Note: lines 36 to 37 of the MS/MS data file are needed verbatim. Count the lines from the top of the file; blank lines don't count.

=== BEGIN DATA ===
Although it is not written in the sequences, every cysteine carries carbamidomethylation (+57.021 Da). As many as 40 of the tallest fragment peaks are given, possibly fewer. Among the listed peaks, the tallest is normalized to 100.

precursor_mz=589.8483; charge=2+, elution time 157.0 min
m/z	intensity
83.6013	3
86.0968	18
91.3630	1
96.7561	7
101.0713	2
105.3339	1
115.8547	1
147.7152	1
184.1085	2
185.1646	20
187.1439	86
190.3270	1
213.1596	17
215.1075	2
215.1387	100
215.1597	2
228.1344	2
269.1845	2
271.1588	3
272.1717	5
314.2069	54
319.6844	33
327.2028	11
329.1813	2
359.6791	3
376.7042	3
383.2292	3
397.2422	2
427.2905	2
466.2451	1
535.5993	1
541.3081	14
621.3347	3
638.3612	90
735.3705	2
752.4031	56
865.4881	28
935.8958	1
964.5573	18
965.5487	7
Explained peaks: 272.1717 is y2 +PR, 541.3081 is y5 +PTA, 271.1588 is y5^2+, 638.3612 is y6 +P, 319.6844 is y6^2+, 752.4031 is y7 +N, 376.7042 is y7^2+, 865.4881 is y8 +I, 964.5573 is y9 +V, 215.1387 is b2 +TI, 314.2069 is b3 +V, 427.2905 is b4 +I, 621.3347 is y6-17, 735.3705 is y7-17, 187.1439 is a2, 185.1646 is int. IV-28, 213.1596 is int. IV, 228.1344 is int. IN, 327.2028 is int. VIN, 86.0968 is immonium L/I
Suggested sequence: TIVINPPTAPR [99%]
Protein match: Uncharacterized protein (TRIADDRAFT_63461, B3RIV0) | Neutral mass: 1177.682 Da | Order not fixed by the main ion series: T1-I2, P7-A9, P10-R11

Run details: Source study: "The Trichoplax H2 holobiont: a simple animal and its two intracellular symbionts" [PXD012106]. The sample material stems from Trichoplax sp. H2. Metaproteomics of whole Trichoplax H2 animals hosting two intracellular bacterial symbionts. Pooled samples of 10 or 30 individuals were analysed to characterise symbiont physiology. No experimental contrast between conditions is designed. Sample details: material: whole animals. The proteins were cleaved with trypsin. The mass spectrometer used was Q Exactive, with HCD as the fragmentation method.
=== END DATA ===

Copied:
621.3347	3
638.3612	90